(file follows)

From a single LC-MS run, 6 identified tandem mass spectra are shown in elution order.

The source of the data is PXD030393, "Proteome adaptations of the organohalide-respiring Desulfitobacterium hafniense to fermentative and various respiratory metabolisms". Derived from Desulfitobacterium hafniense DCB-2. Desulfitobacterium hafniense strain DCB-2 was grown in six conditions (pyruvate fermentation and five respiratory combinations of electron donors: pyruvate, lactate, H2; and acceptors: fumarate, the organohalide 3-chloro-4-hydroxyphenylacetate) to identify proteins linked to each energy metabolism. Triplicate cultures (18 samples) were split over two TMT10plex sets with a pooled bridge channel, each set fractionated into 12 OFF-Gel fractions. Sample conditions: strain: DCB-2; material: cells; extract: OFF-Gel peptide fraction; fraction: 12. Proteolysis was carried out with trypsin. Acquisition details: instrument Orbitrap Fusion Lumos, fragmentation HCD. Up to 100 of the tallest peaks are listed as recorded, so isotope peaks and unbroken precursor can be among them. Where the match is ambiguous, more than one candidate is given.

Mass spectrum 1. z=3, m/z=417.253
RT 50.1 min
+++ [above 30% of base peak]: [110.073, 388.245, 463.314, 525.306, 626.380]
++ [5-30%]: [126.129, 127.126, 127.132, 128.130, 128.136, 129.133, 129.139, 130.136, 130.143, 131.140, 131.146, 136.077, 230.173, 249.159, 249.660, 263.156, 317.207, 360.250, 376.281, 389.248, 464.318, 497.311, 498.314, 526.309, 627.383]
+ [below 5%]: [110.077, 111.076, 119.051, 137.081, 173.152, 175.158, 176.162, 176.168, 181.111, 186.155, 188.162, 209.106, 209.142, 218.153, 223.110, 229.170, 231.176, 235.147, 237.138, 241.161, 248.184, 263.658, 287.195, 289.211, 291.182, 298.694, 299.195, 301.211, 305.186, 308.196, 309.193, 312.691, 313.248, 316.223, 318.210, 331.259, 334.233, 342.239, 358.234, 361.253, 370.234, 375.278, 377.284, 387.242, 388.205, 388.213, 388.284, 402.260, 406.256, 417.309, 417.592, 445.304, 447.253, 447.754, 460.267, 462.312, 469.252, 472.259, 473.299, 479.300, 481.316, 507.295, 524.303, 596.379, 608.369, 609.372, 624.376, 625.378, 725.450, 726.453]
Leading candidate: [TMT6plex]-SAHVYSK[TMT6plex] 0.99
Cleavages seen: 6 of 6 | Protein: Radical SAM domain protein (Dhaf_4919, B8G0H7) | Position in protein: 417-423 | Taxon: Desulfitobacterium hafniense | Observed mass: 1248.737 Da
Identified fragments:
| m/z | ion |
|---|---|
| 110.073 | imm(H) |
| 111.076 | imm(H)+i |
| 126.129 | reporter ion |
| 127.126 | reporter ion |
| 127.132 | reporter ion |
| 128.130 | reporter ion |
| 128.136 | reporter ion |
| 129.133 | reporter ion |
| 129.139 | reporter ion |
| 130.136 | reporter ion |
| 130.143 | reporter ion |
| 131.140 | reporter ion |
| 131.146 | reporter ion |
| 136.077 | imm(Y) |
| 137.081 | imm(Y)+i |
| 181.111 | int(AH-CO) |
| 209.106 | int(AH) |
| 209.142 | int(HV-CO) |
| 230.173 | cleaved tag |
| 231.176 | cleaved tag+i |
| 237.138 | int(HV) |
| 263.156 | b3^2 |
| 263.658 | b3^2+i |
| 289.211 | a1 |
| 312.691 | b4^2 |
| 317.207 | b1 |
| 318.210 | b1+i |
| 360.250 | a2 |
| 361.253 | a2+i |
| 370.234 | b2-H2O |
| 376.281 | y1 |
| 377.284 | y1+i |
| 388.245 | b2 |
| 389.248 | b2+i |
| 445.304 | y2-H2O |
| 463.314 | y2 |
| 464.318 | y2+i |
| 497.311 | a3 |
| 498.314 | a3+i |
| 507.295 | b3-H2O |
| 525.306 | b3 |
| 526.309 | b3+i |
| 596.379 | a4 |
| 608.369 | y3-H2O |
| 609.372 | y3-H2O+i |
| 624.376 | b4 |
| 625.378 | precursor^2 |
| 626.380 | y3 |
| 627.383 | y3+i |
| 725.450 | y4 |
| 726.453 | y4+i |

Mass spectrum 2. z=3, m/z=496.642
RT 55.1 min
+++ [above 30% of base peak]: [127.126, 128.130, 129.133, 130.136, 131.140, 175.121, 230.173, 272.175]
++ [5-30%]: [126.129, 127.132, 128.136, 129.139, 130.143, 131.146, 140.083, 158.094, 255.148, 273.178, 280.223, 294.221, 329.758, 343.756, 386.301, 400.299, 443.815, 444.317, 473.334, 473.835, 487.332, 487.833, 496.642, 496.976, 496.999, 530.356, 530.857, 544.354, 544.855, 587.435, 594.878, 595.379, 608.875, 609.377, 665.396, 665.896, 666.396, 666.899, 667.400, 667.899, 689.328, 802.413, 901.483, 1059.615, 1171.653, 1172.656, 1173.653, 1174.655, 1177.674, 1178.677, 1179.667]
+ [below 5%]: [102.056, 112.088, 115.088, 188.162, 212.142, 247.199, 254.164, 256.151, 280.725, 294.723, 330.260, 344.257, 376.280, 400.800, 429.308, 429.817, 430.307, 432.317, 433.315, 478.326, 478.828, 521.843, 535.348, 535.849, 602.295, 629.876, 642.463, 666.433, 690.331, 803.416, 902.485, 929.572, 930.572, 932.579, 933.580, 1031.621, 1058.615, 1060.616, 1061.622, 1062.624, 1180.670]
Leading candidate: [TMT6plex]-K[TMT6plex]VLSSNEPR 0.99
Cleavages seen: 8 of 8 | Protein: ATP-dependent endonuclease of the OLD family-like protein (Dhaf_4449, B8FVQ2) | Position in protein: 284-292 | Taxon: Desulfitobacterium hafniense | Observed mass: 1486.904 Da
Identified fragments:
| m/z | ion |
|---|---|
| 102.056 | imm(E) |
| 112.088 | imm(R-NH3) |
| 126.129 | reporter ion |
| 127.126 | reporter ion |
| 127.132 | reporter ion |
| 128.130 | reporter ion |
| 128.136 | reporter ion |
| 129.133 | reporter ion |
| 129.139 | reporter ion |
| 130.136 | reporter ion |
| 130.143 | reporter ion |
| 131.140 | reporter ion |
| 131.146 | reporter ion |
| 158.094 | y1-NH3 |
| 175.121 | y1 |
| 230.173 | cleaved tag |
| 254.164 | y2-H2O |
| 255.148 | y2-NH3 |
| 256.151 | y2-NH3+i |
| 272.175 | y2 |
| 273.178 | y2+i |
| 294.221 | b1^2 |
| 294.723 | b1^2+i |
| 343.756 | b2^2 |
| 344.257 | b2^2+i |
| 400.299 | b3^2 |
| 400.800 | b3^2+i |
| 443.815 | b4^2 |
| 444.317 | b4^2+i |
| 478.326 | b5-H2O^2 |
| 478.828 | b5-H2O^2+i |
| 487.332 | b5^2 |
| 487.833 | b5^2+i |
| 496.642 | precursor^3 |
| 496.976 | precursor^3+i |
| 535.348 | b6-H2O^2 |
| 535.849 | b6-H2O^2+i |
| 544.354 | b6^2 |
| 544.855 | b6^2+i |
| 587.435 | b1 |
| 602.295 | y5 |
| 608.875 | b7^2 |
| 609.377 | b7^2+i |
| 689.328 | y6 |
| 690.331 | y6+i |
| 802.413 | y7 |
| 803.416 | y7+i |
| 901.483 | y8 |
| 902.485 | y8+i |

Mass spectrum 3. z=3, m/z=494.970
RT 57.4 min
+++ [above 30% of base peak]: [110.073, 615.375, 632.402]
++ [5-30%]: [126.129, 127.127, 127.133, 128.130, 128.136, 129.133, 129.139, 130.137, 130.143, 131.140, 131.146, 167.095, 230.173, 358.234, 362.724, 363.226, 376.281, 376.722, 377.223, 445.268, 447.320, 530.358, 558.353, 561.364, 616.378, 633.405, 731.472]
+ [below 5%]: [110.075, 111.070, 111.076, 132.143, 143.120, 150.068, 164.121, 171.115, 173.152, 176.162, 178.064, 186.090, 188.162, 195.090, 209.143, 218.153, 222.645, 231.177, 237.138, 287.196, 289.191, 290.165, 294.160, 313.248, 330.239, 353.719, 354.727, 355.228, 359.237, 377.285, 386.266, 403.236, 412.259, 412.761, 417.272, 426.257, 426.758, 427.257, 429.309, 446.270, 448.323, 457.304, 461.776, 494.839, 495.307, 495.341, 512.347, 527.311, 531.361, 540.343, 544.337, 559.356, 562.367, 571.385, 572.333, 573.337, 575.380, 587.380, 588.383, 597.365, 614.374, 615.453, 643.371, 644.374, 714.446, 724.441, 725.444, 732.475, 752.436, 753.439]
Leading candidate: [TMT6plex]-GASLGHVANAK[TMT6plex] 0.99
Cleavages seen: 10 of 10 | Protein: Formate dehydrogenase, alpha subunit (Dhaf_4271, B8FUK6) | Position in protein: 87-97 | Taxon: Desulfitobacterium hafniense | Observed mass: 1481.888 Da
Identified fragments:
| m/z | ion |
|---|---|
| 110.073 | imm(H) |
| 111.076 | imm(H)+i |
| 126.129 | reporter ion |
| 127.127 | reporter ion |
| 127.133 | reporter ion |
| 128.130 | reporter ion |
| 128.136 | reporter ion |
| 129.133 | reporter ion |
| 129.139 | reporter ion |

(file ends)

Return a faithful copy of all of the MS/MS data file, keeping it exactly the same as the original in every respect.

From a single LC-MS run, 6 identified tandem mass spectra are shown in elution order.

The source of the data is PXD030393, "Proteome adaptations of the organohalide-respiring Desulfitobacterium hafniense to fermentative and various respiratory metabolisms". Derived from Desulfitobacterium hafniense DCB-2. Desulfitobacterium hafniense strain DCB-2 was grown in six conditions (pyruvate fermentation and five respiratory combinations of electron donors: pyruvate, lactate, H2; and acceptors: fumarate, the organohalide 3-chloro-4-hydroxyphenylacetate) to identify proteins linked to each energy metabolism. Triplicate cultures (18 samples) were split over two TMT10plex sets with a pooled bridge channel, each set fractionated into 12 OFF-Gel fractions. Sample conditions: strain: DCB-2; material: cells; extract: OFF-Gel peptide fraction; fraction: 12. Proteolysis was carried out with trypsin. Acquisition details: instrument Orbitrap Fusion Lumos, fragmentation HCD. Up to 100 of the tallest peaks are listed as recorded, so isotope peaks and unbroken precursor can be among them. Where the match is ambiguous, more than one candidate is given.

Mass spectrum 1. z=3, m/z=417.253
RT 50.1 min
+++ [above 30% of base peak]: [110.073, 388.245, 463.314, 525.306, 626.380]
++ [5-30%]: [126.129, 127.126, 127.132, 128.130, 128.136, 129.133, 129.139, 130.136, 130.143, 131.140, 131.146, 136.077, 230.173, 249.159, 249.660, 263.156, 317.207, 360.250, 376.281, 389.248, 464.318, 497.311, 498.314, 526.309, 627.383]
+ [below 5%]: [110.077, 111.076, 119.051, 137.081, 173.152, 175.158, 176.162, 176.168, 181.111, 186.155, 188.162, 209.106, 209.142, 218.153, 223.110, 229.170, 231.176, 235.147, 237.138, 241.161, 248.184, 263.658, 287.195, 289.211, 291.182, 298.694, 299.195, 301.211, 305.186, 308.196, 309.193, 312.691, 313.248, 316.223, 318.210, 331.259, 334.233, 342.239, 358.234, 361.253, 370.234, 375.278, 377.284, 387.242, 388.205, 388.213, 388.284, 402.260, 406.256, 417.309, 417.592, 445.304, 447.253, 447.754, 460.267, 462.312, 469.252, 472.259, 473.299, 479.300, 481.316, 507.295, 524.303, 596.379, 608.369, 609.372, 624.376, 625.378, 725.450, 726.453]
Leading candidate: [TMT6plex]-SAHVYSK[TMT6plex] 0.99
Cleavages seen: 6 of 6 | Protein: Radical SAM domain protein (Dhaf_4919, B8G0H7) | Position in protein: 417-423 | Taxon: Desulfitobacterium hafniense | Observed mass: 1248.737 Da
Identified fragments:
| m/z | ion |
|---|---|
| 110.073 | imm(H) |
| 111.076 | imm(H)+i |
| 126.129 | reporter ion |
| 127.126 | reporter ion |
| 127.132 | reporter ion |
| 128.130 | reporter ion |
| 128.136 | reporter ion |
| 129.133 | reporter ion |
| 129.139 | reporter ion |
| 130.136 | reporter ion |
| 130.143 | reporter ion |
| 131.140 | reporter ion |
| 131.146 | reporter ion |
| 136.077 | imm(Y) |
| 137.081 | imm(Y)+i |
| 181.111 | int(AH-CO) |
| 209.106 | int(AH) |
| 209.142 | int(HV-CO) |
| 230.173 | cleaved tag |
| 231.176 | cleaved tag+i |
| 237.138 | int(HV) |
| 263.156 | b3^2 |
| 263.658 | b3^2+i |
| 289.211 | a1 |
| 312.691 | b4^2 |
| 317.207 | b1 |
| 318.210 | b1+i |
| 360.250 | a2 |
| 361.253 | a2+i |
| 370.234 | b2-H2O |
| 376.281 | y1 |
| 377.284 | y1+i |
| 388.245 | b2 |
| 389.248 | b2+i |
| 445.304 | y2-H2O |
| 463.314 | y2 |
| 464.318 | y2+i |
| 497.311 | a3 |
| 498.314 | a3+i |
| 507.295 | b3-H2O |
| 525.306 | b3 |
| 526.309 | b3+i |
| 596.379 | a4 |
| 608.369 | y3-H2O |
| 609.372 | y3-H2O+i |
| 624.376 | b4 |
| 625.378 | precursor^2 |
| 626.380 | y3 |
| 627.383 | y3+i |
| 725.450 | y4 |
| 726.453 | y4+i |

Mass spectrum 2. z=3, m/z=496.642
RT 55.1 min
+++ [above 30% of base peak]: [127.126, 128.130, 129.133, 130.136, 131.140, 175.121, 230.173, 272.175]
++ [5-30%]: [126.129, 127.132, 128.136, 129.139, 130.143, 131.146, 140.083, 158.094, 255.148, 273.178, 280.223, 294.221, 329.758, 343.756, 386.301, 400.299, 443.815, 444.317, 473.334, 473.835, 487.332, 487.833, 496.642, 496.976, 496.999, 530.356, 530.857, 544.354, 544.855, 587.435, 594.878, 595.379, 608.875, 609.377, 665.396, 665.896, 666.396, 666.899, 667.400, 667.899, 689.328, 802.413, 901.483, 1059.615, 1171.653, 1172.656, 1173.653, 1174.655, 1177.674, 1178.677, 1179.667]
+ [below 5%]: [102.056, 112.088, 115.088, 188.162, 212.142, 247.199, 254.164, 256.151, 280.725, 294.723, 330.260, 344.257, 376.280, 400.800, 429.308, 429.817, 430.307, 432.317, 433.315, 478.326, 478.828, 521.843, 535.348, 535.849, 602.295, 629.876, 642.463, 666.433, 690.331, 803.416, 902.485, 929.572, 930.572, 932.579, 933.580, 1031.621, 1058.615, 1060.616, 1061.622, 1062.624, 1180.670]
Leading candidate: [TMT6plex]-K[TMT6plex]VLSSNEPR 0.99
Cleavages seen: 8 of 8 | Protein: ATP-dependent endonuclease of the OLD family-like protein (Dhaf_4449, B8FVQ2) | Position in protein: 284-292 | Taxon: Desulfitobacterium hafniense | Observed mass: 1486.904 Da
Identified fragments:
| m/z | ion |
|---|---|
| 102.056 | imm(E) |
| 112.088 | imm(R-NH3) |
| 126.129 | reporter ion |
| 127.126 | reporter ion |
| 127.132 | reporter ion |
| 128.130 | reporter ion |
| 128.136 | reporter ion |
| 129.133 | reporter ion |
| 129.139 | reporter ion |
| 130.136 | reporter ion |
| 130.143 | reporter ion |
| 131.140 | reporter ion |
| 131.146 | reporter ion |
| 158.094 | y1-NH3 |
| 175.121 | y1 |
| 230.173 | cleaved tag |
| 254.164 | y2-H2O |
| 255.148 | y2-NH3 |
| 256.151 | y2-NH3+i |
| 272.175 | y2 |
| 273.178 | y2+i |
| 294.221 | b1^2 |
| 294.723 | b1^2+i |
| 343.756 | b2^2 |
| 344.257 | b2^2+i |
| 400.299 | b3^2 |
| 400.800 | b3^2+i |
| 443.815 | b4^2 |
| 444.317 | b4^2+i |
| 478.326 | b5-H2O^2 |
| 478.828 | b5-H2O^2+i |
| 487.332 | b5^2 |
| 487.833 | b5^2+i |
| 496.642 | precursor^3 |
| 496.976 | precursor^3+i |
| 535.348 | b6-H2O^2 |
| 535.849 | b6-H2O^2+i |
| 544.354 | b6^2 |
| 544.855 | b6^2+i |
| 587.435 | b1 |
| 602.295 | y5 |
| 608.875 | b7^2 |
| 609.377 | b7^2+i |
| 689.328 | y6 |
| 690.331 | y6+i |
| 802.413 | y7 |
| 803.416 | y7+i |
| 901.483 | y8 |
| 902.485 | y8+i |

Mass spectrum 3. z=3, m/z=494.970
RT 57.4 min
+++ [above 30% of base peak]: [110.073, 615.375, 632.402]
++ [5-30%]: [126.129, 127.127, 127.133, 128.130, 128.136, 129.133, 129.139, 130.137, 130.143, 131.140, 131.146, 167.095, 230.173, 358.234, 362.724, 363.226, 376.281, 376.722, 377.223, 445.268, 447.320, 530.358, 558.353, 561.364, 616.378, 633.405, 731.472]
+ [below 5%]: [110.075, 111.070, 111.076, 132.143, 143.120, 150.068, 164.121, 171.115, 173.152, 176.162, 178.064, 186.090, 188.162, 195.090, 209.143, 218.153, 222.645, 231.177, 237.138, 287.196, 289.191, 290.165, 294.160, 313.248, 330.239, 353.719, 354.727, 355.228, 359.237, 377.285, 386.266, 403.236, 412.259, 412.761, 417.272, 426.257, 426.758, 427.257, 429.309, 446.270, 448.323, 457.304, 461.776, 494.839, 495.307, 495.341, 512.347, 527.311, 531.361, 540.343, 544.337, 559.356, 562.367, 571.385, 572.333, 573.337, 575.380, 587.380, 588.383, 597.365, 614.374, 615.453, 643.371, 644.374, 714.446, 724.441, 725.444, 732.475, 752.436, 753.439]
Leading candidate: [TMT6plex]-GASLGHVANAK[TMT6plex] 0.99
Cleavages seen: 10 of 10 | Protein: Formate dehydrogenase, alpha subunit (Dhaf_4271, B8FUK6) | Position in protein: 87-97 | Taxon: Desulfitobacterium hafniense | Observed mass: 1481.888 Da
Identified fragments:
| m/z | ion |
|---|---|
| 110.073 | imm(H) |
| 111.076 | imm(H)+i |
| 126.129 | reporter ion |
| 127.127 | reporter ion |
| 127.133 | reporter ion |
| 128.130 | reporter ion |
| 128.136 | reporter ion |
| 129.133 | reporter ion |
| 129.139 | reporter ion |